Peter Kell discusses ASIC’s approach to complaints of misconduct and disputes between officeholders or members of small companies.
Setting up a business with other people is not too different from getting married. Mostly it works and sometimes it’s blissful. But often there are arguments and, sadly, break-ups.
How do we know that? Because quite often directors and company officers have disputes, complain to the Australian Securities and Investments Commission (ASIC) about each other and ask us to investigate.
Last October, ASIC released guidance on how we handle the thousands of misconduct reports – often referred to as complaints – we receive each year. This includes information on disputes between officeholders or members of small companies.
By way of background, ASIC has a dedicated team of analysts around the country called the Misconduct and Breach Reporting team. It analyses and assesses all information the public provides us with, be it from directors, shareholders, whistleblowers or investors.
In the financial year to 30 June 2012, ASIC received about 12,500 misconduct reports and 72 per cent of these cases received an initial consideration within 28 days. This process does not, technically speaking, constitute an investigation by ASIC, but is an important step in vetting the information reported to us, matching it with other existing information and considering it against ASIC priorities and risk criteria.
Information Sheet 162, released last October, deals with disputes between officeholders and/or members of small proprietary companies.
In the last full financial year, 176,062 new companies became incorporated in Australia, 97,198 were deregistered and 10,757 entered into external administration of some type. This left about 1.9 million at the end of the last full financial year.
Perhaps reflecting these numbers, last financial year 22 per cent of the misconduct reports ASIC received involved directors’ duties, contractual issues or where directors or officers came to ASIC on issues best described as internal disputes.
When ASIC investigates
These statistics raise an important question: Should ASIC investigate each and all, some or none of these matters?
In answering that question, it is important to understand there are key questions ASIC considers before deciding to formally investigate a matter. These include:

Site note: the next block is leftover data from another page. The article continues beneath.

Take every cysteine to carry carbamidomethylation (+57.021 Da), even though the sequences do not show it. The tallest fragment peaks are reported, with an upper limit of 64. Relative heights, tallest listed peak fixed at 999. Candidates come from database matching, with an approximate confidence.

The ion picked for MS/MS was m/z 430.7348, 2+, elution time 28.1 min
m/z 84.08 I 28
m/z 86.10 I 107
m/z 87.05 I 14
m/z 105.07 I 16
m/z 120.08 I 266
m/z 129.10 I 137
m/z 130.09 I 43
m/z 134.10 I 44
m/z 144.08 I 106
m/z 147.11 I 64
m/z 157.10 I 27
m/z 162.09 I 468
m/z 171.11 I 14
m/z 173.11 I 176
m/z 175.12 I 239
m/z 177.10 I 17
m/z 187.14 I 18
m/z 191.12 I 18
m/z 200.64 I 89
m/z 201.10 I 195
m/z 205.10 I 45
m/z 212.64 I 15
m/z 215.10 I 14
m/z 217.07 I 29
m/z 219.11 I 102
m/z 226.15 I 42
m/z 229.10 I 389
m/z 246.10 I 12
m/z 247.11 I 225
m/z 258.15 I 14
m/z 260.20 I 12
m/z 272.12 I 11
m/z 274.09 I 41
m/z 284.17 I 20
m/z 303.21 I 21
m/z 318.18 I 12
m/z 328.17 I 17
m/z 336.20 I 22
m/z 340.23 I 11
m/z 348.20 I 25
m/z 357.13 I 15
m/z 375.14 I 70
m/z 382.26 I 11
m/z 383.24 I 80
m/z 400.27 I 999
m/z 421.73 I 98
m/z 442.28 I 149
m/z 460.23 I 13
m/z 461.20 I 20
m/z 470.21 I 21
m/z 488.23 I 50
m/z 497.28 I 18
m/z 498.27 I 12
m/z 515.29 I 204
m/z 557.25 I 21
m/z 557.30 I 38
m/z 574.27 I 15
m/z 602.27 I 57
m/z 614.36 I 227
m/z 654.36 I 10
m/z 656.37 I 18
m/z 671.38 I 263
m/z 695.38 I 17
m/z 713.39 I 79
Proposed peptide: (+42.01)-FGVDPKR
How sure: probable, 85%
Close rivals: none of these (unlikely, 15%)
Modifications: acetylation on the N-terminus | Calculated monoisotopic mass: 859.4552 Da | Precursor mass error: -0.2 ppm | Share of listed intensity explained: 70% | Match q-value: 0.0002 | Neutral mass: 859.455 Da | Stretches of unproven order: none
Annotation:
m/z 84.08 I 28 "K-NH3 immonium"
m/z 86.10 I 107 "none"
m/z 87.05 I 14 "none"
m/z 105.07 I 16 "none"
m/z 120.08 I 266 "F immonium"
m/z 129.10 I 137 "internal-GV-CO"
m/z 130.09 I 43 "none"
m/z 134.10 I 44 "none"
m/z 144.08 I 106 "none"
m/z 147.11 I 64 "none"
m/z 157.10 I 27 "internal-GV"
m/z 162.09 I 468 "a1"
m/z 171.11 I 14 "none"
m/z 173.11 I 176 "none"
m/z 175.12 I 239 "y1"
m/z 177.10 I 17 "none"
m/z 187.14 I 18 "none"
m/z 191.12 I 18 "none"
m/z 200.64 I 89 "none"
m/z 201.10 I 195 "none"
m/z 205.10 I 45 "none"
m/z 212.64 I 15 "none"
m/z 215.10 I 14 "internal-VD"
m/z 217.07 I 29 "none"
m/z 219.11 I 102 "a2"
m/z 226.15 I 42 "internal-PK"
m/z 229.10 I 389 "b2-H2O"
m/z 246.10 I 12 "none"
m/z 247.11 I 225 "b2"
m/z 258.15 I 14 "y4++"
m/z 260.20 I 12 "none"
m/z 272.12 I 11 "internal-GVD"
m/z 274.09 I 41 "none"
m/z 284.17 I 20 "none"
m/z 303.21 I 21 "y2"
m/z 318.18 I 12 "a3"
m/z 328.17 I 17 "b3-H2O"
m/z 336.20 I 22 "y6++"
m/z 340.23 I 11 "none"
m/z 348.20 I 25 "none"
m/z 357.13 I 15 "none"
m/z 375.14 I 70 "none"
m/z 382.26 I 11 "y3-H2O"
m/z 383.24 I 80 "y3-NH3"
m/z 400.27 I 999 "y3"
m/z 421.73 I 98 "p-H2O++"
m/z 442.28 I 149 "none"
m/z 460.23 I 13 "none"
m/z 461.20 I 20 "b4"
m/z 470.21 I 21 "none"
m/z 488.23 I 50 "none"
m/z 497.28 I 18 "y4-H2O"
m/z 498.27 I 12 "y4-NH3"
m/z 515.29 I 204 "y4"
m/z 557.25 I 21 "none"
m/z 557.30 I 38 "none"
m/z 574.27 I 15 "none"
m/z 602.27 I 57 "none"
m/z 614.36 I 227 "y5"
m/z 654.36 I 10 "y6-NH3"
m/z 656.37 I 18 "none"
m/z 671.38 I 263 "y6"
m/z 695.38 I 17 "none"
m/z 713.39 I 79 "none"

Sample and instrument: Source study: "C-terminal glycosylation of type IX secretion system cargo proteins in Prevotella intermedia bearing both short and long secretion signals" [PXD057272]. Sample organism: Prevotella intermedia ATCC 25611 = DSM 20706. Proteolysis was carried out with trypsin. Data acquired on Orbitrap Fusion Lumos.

- What is the extent of harm or loss arising from the alleged misconduct?
- What are benefits of pursuing the misconduct, relative to the expense?
- How do other issues, like the type and seriousness of the misconduct and the evidence available, affect the matter? Is there an alternative course of action?
For obvious reasons, ASIC is less likely to investigate matters that would be better addressed by private dispute resolution between the parties involved. This is a crucial point that informs how we approach disputes between officeholders and/or members of small companies.
Disputes arising in small companies are often about how they are run. They may be disagreements between individuals over the ownership, management or control of the company.
These types of disputes commonly arise in small companies, but can be presented to ASIC from time to time in relation to all types of companies. Small companies, however, usually have relatively few shareholders.
These disputes also generally relate to the private legal rights or interests of individuals, such as shareholders and business partners under the company’s constitution. As such, they often do not affect consumers or investors in the broader community.
It is important to understand that a company’s constitution contains the rules that govern its operation. Under the law, the constitution acts as a contract between the company, its directors and its members.
Get legal advice
Usually the best step for parties in small company disputes is to get their own legal advice. While we are the corporate regulator, ASIC cannot provide legal advice nor arbitrate private disputes.
Of course, where there are concerns there have been breaches of the Corporations Act 2001 (rather than a simple private dispute), ASIC will consider those matters.
However, the key thing to remember is that generally we do not act for individuals. Rather we take action where it will have a greater effect in the market and benefit the general public more broadly.
That means the most important question people should ask before making a report of misconduct to ASIC is: "Does the matter I am raising have a greater effect in the market and for the general public?"
Australian Securities & Investments Commission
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